In hindsight, it's the video for "Believe Me" that's hardest to watch. After being shot in Los Angeles, the rapper recorded a video inside his hospital room, his arm still in a sling. The video, with its ominous flashes of white light and close-up shots of IV fluid bags, turned violence into a celebration of life. In the end of the video, Dolph leaves the hospital smiling, and the video turns to shots of him spending time in a mansion with his son. "We live life and we have [had] some bumps in the road," Dolph's co-manager, Jeremel "Daddyo" Moore, told me in a 2019 interview following the shooting, "but now the road feels like it's smooth."

In 2019, I profiled Young Dolph for XXL's summer issue. It took more than a month for me to finally get on the rapper's schedule, because he was constantly on the road. At one point my editor and I turned it into a joke, watching as he posted on Instagram from another city each day. Typically I'd be a bit annoyed, especially with my deadline quickly approaching, but I was legitimately happy to see how much fun he seemed to be having. After a series of near-fatal incidents, he seemed to be settling into a new phase of his career and life. When we finally met, we only spent about an hour together but I left the interview struck by his sincerity and the care he had for his loved ones. Sitting in a studio chair, the lanky rapper smoked a blunt while candidly discussing the highs and lows of his life. Dolph, a rapper who was given every reason to be hardened by the circumstances of life, told me he felt "blessed." It was a sentiment he'd learned from his father at a young age.

Born to two crack-addicted parents, Dolph recalled growing up amid poverty and trauma. Despite this, he credited both his parents and the grandmother who raised him with preparing him for life. Often referring to himself as a "rich crack baby" on songs, the rapper flipped a pejorative that is often used to stigmatize Black mothers struggling with substance use and their kids into a badge of endurance. "Rich crack baby, momma and daddy both used to smoke rocks," he rapped on 2018's "Black Queen." "Rich crack baby, now I'm smoking kush with my mom and daddy on a yacht." The ode to his mother wasn't the only time he celebrated her or his grandmother, whom he credited with raising him and making sure he graduated high school.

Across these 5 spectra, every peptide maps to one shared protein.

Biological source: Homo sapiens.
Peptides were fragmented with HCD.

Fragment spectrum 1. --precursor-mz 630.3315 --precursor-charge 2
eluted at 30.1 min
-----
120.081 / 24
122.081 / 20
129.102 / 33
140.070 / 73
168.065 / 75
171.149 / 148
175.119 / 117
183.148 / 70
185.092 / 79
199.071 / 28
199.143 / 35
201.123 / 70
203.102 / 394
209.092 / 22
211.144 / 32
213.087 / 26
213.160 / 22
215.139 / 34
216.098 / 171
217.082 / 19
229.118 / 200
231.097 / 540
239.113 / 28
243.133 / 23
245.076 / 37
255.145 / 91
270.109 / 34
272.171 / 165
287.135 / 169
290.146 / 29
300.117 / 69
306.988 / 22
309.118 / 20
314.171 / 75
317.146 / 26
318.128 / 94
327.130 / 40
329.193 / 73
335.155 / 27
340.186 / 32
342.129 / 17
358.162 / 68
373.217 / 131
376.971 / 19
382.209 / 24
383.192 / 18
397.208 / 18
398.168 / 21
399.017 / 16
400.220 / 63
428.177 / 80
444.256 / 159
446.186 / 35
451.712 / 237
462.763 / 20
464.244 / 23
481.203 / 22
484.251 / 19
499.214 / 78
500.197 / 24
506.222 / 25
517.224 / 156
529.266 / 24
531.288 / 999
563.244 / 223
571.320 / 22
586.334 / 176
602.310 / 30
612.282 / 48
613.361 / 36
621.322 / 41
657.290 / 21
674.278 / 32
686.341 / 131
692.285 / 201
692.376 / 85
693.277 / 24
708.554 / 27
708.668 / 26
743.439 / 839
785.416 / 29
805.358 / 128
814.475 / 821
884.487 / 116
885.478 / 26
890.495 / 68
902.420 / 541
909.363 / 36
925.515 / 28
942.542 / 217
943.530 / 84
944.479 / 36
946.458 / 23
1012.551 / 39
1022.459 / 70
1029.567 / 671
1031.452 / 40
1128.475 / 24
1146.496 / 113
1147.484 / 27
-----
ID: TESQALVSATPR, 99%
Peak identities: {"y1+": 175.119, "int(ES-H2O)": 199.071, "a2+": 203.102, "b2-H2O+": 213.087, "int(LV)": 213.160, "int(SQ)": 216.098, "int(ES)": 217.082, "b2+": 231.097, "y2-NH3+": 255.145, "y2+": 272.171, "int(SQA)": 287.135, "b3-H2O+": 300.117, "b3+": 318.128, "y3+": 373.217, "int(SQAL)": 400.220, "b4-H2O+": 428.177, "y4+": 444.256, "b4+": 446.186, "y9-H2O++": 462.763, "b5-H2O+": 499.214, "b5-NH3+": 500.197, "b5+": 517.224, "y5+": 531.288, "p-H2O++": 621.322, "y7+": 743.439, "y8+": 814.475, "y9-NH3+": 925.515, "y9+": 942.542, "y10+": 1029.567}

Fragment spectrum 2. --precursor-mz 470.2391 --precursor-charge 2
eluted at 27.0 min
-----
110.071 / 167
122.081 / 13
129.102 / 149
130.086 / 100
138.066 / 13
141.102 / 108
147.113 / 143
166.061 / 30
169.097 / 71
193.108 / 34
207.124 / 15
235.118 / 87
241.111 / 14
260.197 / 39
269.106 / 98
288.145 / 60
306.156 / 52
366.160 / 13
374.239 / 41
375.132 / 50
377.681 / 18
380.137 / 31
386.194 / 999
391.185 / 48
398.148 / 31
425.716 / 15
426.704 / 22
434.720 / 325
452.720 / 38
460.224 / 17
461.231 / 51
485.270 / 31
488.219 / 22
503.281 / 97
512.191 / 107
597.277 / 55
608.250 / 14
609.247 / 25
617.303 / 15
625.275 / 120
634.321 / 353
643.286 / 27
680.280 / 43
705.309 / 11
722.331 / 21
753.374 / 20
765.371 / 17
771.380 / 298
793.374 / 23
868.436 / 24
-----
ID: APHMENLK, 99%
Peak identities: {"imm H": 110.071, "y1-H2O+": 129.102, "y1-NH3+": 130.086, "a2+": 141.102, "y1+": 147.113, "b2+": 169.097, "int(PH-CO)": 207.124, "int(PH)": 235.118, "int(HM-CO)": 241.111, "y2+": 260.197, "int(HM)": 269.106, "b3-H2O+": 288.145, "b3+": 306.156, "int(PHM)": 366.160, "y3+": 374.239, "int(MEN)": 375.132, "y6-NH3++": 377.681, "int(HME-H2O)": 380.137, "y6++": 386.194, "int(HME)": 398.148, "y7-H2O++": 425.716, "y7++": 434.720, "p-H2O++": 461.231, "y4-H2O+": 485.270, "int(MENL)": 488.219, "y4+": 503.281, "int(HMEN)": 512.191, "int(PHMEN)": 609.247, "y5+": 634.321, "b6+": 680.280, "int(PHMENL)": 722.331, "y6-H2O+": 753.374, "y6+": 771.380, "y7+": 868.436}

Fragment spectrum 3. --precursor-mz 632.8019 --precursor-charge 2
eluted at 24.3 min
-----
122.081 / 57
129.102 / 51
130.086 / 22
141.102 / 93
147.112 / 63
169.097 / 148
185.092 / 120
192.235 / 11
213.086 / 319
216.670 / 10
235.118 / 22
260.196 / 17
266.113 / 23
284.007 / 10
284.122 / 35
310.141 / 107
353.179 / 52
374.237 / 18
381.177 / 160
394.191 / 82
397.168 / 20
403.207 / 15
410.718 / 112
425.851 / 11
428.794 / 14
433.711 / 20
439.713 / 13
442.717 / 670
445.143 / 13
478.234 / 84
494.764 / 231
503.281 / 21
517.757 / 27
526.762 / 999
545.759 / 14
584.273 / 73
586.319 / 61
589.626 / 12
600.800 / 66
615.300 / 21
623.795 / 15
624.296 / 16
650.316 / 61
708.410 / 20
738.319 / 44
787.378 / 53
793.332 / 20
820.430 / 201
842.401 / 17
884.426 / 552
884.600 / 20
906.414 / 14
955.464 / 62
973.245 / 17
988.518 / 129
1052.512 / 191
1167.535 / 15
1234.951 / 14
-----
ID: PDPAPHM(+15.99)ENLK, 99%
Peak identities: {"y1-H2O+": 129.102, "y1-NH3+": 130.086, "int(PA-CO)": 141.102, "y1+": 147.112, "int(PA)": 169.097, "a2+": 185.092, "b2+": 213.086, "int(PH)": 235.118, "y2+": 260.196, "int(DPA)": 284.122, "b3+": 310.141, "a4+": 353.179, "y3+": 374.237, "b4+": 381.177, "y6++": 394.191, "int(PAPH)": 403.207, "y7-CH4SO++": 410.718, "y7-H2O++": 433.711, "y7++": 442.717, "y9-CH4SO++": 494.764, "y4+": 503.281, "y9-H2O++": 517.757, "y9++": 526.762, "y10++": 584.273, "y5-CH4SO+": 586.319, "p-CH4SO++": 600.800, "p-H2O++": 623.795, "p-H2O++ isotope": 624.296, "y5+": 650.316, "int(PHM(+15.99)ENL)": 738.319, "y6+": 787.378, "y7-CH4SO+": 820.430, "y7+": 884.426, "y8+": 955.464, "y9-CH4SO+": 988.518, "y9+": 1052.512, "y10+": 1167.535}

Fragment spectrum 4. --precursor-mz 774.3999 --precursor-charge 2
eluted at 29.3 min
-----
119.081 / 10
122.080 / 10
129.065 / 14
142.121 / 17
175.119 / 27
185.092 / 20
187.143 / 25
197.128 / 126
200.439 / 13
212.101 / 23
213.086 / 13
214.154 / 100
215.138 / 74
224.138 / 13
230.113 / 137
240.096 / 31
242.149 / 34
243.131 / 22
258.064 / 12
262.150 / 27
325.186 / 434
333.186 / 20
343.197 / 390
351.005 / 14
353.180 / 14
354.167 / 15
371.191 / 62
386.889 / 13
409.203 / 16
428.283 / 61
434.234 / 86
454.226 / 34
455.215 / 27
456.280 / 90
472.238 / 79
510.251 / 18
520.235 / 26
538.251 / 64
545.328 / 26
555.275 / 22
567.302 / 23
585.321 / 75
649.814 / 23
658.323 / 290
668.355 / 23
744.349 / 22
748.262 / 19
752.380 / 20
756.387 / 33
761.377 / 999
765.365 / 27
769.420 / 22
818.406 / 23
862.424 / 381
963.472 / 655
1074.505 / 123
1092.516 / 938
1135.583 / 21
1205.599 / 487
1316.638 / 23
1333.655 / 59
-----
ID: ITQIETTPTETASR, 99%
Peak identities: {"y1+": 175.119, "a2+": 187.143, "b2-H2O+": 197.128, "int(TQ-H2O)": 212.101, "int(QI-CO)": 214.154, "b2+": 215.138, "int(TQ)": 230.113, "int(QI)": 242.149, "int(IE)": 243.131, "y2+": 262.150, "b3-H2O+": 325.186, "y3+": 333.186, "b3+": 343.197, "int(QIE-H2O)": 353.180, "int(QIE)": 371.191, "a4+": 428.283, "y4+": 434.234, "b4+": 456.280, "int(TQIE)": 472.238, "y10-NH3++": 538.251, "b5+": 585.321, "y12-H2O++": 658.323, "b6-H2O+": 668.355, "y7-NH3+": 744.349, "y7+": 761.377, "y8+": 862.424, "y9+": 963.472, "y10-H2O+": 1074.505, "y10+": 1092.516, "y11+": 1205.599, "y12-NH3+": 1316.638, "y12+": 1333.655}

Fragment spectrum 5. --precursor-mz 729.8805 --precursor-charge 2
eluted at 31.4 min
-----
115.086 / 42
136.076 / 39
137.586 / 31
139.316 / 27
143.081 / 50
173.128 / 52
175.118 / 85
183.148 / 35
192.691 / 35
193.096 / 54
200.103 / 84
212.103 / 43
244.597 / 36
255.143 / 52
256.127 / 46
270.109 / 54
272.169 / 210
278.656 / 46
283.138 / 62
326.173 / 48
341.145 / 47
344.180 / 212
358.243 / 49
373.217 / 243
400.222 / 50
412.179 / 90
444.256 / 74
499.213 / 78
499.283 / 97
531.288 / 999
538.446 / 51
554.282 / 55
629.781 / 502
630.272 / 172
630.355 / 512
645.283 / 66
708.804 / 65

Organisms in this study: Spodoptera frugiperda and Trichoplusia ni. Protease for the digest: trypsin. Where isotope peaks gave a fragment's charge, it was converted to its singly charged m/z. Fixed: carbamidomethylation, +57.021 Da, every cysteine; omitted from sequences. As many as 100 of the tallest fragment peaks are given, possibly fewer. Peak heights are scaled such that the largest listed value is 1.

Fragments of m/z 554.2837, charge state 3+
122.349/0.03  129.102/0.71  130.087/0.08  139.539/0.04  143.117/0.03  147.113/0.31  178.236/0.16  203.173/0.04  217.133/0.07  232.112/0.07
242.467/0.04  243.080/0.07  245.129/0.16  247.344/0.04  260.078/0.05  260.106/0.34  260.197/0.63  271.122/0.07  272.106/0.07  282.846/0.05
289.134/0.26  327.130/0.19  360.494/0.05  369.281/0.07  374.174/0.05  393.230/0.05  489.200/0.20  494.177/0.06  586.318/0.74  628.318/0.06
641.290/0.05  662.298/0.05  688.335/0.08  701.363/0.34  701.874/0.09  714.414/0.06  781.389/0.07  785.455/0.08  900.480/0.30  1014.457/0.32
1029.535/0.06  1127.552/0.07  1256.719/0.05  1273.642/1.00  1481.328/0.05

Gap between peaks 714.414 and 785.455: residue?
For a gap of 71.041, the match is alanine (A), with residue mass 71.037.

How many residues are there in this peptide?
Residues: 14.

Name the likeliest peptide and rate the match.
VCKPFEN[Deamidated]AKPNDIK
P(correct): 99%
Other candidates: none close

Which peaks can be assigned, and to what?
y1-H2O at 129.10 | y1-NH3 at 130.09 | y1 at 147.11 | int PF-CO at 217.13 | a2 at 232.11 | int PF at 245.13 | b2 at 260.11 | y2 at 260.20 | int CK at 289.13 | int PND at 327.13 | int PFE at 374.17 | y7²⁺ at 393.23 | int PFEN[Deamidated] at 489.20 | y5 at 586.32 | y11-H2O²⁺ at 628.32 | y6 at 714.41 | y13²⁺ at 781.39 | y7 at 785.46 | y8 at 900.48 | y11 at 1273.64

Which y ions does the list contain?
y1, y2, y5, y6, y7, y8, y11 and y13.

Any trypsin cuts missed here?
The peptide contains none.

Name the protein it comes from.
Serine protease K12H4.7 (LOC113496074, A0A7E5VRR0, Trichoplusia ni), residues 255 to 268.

In person and in his music, he was always clear that his elder's shortcomings were a result of systemic, not individual failings and refused to demonize them for any of their choices. In our interview, he told me he knew his family wasn't unique – there were plenty of other Black families who struggled with the same hardships. He made music in hopes of motivating those people.

"My dad used to always tell me when we [were] little, like real little, 'I'm rich,'" he told me at the time. "I'm knowing we f***** up. But he [telling] me, 'I'm rich. It ain't about money. I'm rich in spirit. I got a job, got my kids.' It's like, s***, he wasn't complaining. It is what it is and he was dealing with it. [My parents] always kept me grounded." Interludes on the album Rich Slave feature recordings of Dolph talking to a longtime friend of his father. At one point, his father's friend pauses the conversation to ask the rapper if he's staying safe in Memphis. "Hell yeah," Dolph responds, before turning the conversation back to tales of the city. Listening back to that brief moment in the wake of his death is painful because Dolph sounds so carefree and confident, his Memphis accent on full display as his typically deep voice gives way to light, full-throated laughter. He's fascinated by the stories he's hearing and fixated on his family's past, unaware of the fact that his own time is running out.

I've been thinking about my chat with Dolph, especially our time speaking about his family, a lot since his death. As videos of Dolph doing good deeds for fans began to resurface on social media in the days following his death — one in which he gifts a Lamborghini to a fan, and another showing him hand over $20,000 to two others — I kept thinking about what the rapper said when I asked him about these kind gestures back in 2019. "I just thought that's what you're supposed to do," he told me. "I was raised like that."

Young Dolph wasn't without his shortcomings. Like many straight men in music, his lyrics were sometimes misogynistic and homophobic. Perhaps, if he had lived longer he would've continued to evolve, or maybe not. The worth of a human life shouldn't be determined by whether or not they're giving away Thanksgiving turkeys every year or the industry beef they've indulged in. In the ways he memorialized his own family and held up his city, Dolph demonstrated his understanding of people as more than the sum of our generosity or our flaws. He left behind plenty of music to help others learn that lesson too.

Copyright 2021 NPR. To see more, visit https://www.npr.org.

Jewel Wicker